The researches and translations by Miss Frances Densmore of Red Indian songs have become somewhat known in the musical world, where adaptations have been made from her work for orchestral and choral use. In the literary world this work has, however, escaped analysis, or even such notice as it deserves in “news value.” The explanation probably is that Miss Densmore's work was done for the United States government and forms two official reports of the Bureau of Ethnology. As no efforts are made by that organization to exploit and advertise a writer, the researches and translations have slumbered in a more or less innocuous desuetude.

The woman spent two years among Chippewa tribes and had the help of tribesmen who had lived twenty-five years on the White Earth Reservation in Minnesota. Chippewa Music is the title of the two volumes containing her notes and observations, and they constitute Bulletin 45 and Bulletin 53 of the Bureau of Ethnology. In both volumes are songs of tribal games and dances, songs “composed in dreams,” and individual songs of forgotten warriors.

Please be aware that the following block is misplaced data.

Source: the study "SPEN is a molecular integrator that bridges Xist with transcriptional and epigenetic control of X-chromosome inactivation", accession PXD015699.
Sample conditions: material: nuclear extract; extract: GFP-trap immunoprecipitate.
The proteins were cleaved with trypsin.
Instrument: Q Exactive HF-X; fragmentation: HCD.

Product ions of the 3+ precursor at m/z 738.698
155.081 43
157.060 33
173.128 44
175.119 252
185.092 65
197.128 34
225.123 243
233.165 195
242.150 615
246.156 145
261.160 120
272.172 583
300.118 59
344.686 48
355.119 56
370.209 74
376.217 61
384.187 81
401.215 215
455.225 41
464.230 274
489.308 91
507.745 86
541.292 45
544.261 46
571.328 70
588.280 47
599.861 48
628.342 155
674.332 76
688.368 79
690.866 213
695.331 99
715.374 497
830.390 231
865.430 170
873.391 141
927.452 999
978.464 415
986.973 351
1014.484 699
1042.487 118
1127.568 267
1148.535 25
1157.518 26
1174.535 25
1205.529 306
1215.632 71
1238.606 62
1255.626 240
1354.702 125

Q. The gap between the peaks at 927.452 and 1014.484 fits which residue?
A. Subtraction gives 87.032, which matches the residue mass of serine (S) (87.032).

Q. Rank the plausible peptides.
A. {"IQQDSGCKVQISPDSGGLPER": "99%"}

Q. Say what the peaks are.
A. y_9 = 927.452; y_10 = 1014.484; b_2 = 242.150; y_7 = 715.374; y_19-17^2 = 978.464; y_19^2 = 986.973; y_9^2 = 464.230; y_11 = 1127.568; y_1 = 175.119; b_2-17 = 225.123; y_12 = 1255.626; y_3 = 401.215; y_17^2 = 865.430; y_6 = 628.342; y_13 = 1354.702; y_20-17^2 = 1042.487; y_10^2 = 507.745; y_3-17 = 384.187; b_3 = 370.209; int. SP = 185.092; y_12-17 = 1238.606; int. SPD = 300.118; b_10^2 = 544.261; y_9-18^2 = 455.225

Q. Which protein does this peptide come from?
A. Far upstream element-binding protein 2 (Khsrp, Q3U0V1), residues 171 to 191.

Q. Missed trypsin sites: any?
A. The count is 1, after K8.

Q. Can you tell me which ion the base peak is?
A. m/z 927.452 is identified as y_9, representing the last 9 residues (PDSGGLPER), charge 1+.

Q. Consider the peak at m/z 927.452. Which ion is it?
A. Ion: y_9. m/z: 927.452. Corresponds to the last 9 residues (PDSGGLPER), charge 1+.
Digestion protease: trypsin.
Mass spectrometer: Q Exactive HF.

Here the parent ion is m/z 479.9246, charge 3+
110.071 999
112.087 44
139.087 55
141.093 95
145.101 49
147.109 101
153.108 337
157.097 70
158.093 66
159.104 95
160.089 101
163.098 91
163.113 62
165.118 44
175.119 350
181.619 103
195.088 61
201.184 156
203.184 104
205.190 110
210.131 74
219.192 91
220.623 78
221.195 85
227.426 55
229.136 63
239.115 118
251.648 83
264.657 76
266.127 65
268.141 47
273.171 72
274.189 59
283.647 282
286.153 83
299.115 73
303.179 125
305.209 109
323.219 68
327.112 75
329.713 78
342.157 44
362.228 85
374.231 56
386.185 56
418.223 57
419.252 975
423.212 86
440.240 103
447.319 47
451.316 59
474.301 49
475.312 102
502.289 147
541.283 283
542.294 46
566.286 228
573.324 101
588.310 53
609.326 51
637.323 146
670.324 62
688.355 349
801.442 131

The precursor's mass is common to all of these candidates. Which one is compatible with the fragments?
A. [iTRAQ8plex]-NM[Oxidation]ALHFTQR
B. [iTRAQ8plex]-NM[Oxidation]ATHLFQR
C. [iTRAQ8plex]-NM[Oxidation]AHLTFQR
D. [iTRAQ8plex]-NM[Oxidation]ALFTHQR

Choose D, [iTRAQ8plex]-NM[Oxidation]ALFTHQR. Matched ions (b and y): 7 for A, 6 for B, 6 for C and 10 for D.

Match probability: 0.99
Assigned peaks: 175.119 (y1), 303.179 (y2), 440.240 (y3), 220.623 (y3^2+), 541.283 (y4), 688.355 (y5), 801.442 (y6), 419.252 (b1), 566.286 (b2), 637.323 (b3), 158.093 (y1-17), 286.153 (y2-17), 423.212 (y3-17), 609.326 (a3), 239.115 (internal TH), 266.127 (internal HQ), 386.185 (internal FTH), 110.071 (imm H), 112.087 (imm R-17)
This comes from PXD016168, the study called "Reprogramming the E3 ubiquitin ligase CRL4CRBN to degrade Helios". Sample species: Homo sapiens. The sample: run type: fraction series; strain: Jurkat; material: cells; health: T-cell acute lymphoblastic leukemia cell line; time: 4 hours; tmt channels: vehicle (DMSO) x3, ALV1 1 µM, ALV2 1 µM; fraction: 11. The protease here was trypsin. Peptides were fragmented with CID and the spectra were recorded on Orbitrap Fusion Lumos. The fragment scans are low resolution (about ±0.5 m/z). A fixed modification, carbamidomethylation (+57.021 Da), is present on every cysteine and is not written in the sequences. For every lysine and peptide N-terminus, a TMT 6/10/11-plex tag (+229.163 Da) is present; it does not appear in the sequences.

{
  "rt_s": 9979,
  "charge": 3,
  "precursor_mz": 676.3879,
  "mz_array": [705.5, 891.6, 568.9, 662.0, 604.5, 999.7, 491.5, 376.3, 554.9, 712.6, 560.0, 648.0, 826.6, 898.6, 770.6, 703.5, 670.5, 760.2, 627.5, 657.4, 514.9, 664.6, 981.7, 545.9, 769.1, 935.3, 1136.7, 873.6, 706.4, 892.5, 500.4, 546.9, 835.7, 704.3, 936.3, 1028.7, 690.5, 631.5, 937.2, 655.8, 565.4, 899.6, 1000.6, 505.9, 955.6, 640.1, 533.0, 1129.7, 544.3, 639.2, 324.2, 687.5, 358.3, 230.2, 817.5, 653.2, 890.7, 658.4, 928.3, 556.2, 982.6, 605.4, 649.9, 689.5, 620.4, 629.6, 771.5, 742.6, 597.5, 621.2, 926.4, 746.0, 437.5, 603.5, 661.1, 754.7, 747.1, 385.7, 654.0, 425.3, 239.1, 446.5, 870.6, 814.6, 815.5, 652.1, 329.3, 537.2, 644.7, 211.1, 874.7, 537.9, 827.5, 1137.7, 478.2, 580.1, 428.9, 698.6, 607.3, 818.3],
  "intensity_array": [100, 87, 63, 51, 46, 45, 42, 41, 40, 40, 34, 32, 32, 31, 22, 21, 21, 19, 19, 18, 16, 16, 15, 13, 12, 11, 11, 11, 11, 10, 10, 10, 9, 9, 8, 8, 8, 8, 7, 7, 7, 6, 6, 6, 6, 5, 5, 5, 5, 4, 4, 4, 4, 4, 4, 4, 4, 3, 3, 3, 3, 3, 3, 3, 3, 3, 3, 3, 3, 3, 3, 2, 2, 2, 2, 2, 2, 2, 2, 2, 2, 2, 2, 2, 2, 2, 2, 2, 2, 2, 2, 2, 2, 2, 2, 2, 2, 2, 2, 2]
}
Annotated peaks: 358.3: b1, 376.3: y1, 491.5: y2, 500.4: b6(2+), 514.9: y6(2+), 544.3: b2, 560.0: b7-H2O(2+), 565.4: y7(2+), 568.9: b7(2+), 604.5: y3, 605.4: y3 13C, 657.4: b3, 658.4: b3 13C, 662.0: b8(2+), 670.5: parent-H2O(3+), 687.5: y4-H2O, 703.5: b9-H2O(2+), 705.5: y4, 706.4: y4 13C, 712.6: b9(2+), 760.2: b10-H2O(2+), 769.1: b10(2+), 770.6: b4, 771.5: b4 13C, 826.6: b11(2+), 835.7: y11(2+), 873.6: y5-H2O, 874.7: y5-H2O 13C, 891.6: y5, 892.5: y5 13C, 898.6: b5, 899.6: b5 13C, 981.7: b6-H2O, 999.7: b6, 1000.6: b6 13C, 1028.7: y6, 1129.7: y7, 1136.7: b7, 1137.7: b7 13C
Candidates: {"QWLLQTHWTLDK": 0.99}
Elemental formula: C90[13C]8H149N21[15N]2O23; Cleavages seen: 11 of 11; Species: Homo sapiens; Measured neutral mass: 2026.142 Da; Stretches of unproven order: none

I Have Lost My Sweetheart and I Will Not Drink are names of love songs. He Killed a Man and I Carry It Away Aboriginal Poetry

are dance songs. And Chippewa juveniles have the Song

of the Game of Silence and the Song of the Crawfish. Suspicion arises definitely that the Red Man and his chil

dren committed direct plagiarisms on the modern imagists

and vorticists. These are specimens: /


A loon
I thought it was
But it was
My love's
Splashing oar.

To Sault Ste. Marie
He has departed.
My love has gone on before me.
Never again can I see him.


What are you saying to me?
I am arrayed like the roses,
And beautiful as they.


They are in close consultation
With their heads together,
Wenabojo and his grandmother.


I am singing and dreaming in my poor way
Over the earth,

I who will again disembark

Upon the earth.

Carl Sandburg